‘India is like our eldest brother in the South Asian family’

Published: September 19, 2017 - 18:20 Updated: September 19, 2017 - 18:23

Kotugoda Dhammawasa, 92, the Supreme Patriarch of Sri Lanka’s second most powerful Buddhist sect, Amrapura Maha Nikaya, expressed his deep reservations over the decision of President Maithripala Sirisena’s government to give the strategically sensitive Hambantota port on a 99-year lease to China. “The Chinese are our friends, but the entire country rejects the decision,” he said. 

The Supreme Patriarch, who has recently taken over as the head of the Amrapura Maha Nikaya after the passing away of the 103-year-old revered Davuldena Sri Gnanissarathero, did not mince words in saying that he did not like territory to be given to any country, including India. 

Hardnews visited his office at Mount Livinia in Colombo, Sri Lanka, for an exclusive chat on topics ranging from the relationship between India and Sri Lanka to China, the violence against the Rohingyas and the most critical issue of why Theravada Buddhism, which is the dominant religion of the island country, reconciles with violence. Theravada Buddhism has been blamed for the ethnic violence in this country of 21 million people. 

The genial and extremely alert Supreme Patriarch’s interview is important as the holders of this office are the keepers of political morality and the national leadership routinely seeks their support and approval on key issues. President Sirisena and Prime Minister Ranil Wickramsinghe were both present at the anointing ceremony of this Supreme Patriarch of the Amrapura sect. Excerpts from the interview:


On ties with India 

India is like our eldest brother in the South Asian family comprising Pakistan, Sri Lanka, Nepal and the Maldives. They should all work together as one unit for enhancing mutual understanding. Sri Lanka should try its best to work with India and Pakistan to build peace in the region. 

India and Sri Lanka’s relations are very old and historic and we should do nothing to damage these ties. The new generation must remember that a north Indian prince, Vijaya, started the Sinhalese civilisation. Similarly, Tamils came from India. Muslims also came to our island through India as they wanted to trade here. Our national religion is Buddhism, which came from India. Our culture, our alphabets and even our names all came from India. Due to these reasons, Sri Lanka cannot stand without India or hurt its relationship. I remember in the early days, children from the northern areas would walk and swim across to Madras to watch a movie.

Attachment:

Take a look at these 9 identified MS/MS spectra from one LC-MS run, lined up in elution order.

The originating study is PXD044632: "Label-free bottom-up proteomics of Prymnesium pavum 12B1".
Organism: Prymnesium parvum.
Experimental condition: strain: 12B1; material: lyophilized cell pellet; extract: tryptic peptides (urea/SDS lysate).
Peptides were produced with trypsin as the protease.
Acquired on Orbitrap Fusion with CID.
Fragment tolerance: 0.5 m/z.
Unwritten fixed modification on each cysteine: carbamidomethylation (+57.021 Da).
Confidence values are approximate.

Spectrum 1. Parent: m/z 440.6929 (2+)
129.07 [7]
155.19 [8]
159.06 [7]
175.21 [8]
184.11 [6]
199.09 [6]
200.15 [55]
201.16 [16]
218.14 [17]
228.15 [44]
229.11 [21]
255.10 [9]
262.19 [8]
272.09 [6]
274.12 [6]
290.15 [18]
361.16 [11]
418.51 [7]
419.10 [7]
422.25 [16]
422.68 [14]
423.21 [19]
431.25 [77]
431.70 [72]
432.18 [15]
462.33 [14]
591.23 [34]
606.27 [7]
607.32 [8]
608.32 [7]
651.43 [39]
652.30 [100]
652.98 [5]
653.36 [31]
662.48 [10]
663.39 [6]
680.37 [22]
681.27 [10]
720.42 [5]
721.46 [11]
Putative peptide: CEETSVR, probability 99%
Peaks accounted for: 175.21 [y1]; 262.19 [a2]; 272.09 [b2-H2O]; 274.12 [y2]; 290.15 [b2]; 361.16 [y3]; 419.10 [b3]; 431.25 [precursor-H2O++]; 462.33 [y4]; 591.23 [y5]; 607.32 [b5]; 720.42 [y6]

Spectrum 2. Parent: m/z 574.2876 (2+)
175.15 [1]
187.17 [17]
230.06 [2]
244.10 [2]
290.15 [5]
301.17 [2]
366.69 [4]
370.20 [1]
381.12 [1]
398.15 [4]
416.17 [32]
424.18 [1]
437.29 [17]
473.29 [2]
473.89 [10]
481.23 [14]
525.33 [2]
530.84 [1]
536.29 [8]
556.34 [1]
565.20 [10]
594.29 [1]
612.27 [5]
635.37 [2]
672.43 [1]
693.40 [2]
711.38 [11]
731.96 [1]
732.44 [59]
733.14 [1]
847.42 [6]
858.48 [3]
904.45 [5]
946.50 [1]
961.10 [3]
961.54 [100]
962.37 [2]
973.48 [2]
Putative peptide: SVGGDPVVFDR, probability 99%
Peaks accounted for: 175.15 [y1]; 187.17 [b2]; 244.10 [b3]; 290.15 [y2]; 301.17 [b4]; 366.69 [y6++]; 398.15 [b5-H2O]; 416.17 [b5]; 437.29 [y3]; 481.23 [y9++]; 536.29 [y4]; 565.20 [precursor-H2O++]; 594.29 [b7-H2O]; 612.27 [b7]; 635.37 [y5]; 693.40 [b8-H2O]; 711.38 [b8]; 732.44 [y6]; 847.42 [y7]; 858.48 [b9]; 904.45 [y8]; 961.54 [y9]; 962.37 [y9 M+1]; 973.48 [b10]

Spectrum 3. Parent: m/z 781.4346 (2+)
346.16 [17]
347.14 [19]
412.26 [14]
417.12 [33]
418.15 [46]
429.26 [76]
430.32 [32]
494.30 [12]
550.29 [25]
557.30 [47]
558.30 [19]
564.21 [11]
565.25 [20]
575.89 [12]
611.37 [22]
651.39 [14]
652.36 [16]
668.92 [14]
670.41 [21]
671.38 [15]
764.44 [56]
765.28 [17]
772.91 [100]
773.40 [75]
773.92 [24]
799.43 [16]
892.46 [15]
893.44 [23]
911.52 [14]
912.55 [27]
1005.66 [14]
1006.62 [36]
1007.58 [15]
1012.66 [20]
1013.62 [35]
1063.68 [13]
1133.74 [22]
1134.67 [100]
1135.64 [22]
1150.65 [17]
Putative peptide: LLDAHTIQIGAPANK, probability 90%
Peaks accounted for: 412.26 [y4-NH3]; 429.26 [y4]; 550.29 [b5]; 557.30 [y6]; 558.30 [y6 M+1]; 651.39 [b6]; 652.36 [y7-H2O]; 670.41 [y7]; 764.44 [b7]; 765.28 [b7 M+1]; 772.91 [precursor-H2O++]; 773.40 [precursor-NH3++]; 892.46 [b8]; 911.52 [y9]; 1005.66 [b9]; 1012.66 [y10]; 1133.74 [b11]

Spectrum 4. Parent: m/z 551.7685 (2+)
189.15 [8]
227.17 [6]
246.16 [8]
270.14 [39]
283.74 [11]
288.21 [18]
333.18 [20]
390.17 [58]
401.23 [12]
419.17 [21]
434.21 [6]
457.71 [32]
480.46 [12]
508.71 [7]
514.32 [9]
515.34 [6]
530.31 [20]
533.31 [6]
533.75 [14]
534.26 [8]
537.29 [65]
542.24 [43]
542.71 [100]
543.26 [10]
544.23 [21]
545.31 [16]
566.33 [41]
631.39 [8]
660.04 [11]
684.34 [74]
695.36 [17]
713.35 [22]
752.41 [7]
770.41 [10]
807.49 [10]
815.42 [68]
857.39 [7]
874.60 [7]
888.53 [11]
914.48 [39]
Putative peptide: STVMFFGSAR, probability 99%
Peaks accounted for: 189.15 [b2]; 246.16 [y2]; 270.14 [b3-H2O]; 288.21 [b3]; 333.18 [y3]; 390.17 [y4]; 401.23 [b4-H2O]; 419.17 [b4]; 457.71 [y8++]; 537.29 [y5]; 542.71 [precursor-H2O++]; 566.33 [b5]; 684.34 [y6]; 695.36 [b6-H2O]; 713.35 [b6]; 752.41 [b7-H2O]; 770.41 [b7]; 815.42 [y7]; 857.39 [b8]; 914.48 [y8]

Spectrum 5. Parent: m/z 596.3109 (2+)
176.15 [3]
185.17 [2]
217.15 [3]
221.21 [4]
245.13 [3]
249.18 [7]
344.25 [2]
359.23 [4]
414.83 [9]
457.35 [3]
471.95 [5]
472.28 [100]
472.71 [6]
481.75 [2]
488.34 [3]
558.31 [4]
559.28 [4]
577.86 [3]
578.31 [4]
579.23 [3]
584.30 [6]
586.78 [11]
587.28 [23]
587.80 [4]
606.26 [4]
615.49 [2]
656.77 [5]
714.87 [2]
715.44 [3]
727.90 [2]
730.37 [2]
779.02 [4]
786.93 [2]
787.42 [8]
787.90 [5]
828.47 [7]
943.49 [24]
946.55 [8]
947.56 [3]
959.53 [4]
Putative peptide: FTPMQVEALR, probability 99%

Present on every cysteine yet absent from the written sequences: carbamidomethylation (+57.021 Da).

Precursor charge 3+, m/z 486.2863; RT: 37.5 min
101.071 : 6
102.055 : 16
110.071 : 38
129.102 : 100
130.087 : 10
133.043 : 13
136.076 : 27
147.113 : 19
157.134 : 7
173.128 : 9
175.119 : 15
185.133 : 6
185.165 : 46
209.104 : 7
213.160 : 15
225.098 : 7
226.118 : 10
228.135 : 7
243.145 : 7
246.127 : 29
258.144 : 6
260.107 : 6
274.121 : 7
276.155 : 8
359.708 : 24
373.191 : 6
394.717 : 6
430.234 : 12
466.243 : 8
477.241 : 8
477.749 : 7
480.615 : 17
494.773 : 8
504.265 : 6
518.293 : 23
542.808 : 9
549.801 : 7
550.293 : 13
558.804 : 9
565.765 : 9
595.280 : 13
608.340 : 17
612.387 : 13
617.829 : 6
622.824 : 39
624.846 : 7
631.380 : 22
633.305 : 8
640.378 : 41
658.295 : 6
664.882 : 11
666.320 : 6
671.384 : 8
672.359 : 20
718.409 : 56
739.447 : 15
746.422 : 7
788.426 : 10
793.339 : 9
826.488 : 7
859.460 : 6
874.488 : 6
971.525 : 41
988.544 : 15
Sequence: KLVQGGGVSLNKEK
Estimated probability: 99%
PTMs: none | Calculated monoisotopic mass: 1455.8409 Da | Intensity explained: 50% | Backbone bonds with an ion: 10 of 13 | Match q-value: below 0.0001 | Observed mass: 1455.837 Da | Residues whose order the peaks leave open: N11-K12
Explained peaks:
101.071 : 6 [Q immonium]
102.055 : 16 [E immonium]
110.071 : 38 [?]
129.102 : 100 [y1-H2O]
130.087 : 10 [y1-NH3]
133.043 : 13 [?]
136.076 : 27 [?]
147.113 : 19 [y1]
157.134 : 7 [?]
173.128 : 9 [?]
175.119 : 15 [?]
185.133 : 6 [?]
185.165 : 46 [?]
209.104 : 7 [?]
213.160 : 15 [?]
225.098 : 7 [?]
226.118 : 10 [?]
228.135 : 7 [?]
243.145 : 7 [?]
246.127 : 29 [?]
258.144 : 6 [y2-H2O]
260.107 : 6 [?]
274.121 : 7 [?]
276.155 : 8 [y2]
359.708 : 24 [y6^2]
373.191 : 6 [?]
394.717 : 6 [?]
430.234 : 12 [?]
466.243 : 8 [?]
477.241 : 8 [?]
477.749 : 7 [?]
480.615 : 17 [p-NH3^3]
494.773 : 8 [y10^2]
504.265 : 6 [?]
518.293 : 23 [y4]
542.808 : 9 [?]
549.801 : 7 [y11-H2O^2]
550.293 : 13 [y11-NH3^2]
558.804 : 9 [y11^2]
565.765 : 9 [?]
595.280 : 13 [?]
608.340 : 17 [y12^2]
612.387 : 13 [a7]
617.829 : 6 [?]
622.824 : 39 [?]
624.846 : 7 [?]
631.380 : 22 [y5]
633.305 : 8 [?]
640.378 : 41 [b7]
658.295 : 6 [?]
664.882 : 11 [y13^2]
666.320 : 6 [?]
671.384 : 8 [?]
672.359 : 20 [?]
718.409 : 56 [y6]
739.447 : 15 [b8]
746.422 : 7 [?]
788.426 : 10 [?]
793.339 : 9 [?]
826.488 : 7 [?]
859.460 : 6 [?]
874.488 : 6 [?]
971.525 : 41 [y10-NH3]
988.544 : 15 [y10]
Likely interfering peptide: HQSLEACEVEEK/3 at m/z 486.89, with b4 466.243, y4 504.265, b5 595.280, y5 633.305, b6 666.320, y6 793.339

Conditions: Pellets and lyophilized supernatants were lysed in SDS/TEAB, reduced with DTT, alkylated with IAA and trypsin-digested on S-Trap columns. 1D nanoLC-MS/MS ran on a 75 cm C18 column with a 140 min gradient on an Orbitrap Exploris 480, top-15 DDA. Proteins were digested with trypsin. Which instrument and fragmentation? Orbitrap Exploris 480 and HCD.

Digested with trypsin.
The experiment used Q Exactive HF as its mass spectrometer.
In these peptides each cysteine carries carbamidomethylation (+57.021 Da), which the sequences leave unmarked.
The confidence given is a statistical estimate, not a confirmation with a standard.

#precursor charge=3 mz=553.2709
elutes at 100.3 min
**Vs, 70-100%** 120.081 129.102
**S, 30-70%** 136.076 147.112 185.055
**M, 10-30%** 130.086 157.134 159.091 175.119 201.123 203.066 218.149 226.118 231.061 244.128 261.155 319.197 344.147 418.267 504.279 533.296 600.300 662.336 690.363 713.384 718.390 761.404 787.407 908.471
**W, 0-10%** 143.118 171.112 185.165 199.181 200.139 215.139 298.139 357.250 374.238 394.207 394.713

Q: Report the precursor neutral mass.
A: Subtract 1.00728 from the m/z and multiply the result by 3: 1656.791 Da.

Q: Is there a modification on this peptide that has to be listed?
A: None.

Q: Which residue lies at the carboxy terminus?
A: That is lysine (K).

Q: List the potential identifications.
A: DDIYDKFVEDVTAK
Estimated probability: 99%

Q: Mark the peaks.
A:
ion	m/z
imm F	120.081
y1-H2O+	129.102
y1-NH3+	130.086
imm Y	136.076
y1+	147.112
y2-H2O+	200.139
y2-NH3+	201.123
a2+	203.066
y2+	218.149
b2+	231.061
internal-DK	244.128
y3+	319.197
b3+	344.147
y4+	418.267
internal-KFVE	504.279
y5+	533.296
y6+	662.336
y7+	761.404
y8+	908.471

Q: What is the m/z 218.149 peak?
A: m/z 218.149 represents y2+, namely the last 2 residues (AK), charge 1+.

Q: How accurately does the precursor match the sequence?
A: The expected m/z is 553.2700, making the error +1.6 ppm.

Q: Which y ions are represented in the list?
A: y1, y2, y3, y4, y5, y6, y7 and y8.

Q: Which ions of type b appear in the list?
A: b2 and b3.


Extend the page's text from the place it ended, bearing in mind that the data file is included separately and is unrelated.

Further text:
On China 

With China, we have a long relationship. While India is a relative, China is a friend. The connection between the two communities began due to Buddhism. The communists came to power in China due to the rampant poverty. Since then they have grown as an economy and it has become one of the richest countries of the world. They have come to our rescue in the past when there were acute food shortages here and India was not in a position to do much.

I condemn how the Chinese authorities have destroyed the Buddhist sites of Larung Gar, but I want to tell you that a majority of Sri Lankans have a positive and friendly feeling towards China. 

On Hambantota 

We oppose giving land to China for the Hambantota port even though they are our friends. We reject the decision of the government, so does the entire country.

We also hear rumours that Trincomalee port and Matala airport in Hambantota will be given to India. We oppose that too! Our considered view is that working together with other countries is fine, but giving away our land on 99-year-leases is not a good idea. 

How Theravada Buddhism reconciles with violence 

The people who resort to violence are religious fanatics. You also have it in your society. I can tell you that they are a small group of fanatics who are politically inclined and they want to use violence to meet their objectives. Many times Mahanayaks are not able to confront violence and extremism in time and that creates problems. We took cognisance by removing them from Nikaya and as Bhikus, but they use political contacts to return to the fold. For the, fanaticism is like business and they use it to benefit politically. 


Though I don’t have a complete picture, I think here again in Burma the violence is the handiwork of a few people who want to strengthen themselves politically. It is important that love and compassion is used to bring peace here.  


(Pic credit: president.gov.lk)

Hardnews visited his office for an exclusive chat on topics ranging from the relationship between India and Sri Lanka to China, the violence against the Rohingyas and why Theravada Buddhism, reconciles with violence
Sanjay Kapoor Colombo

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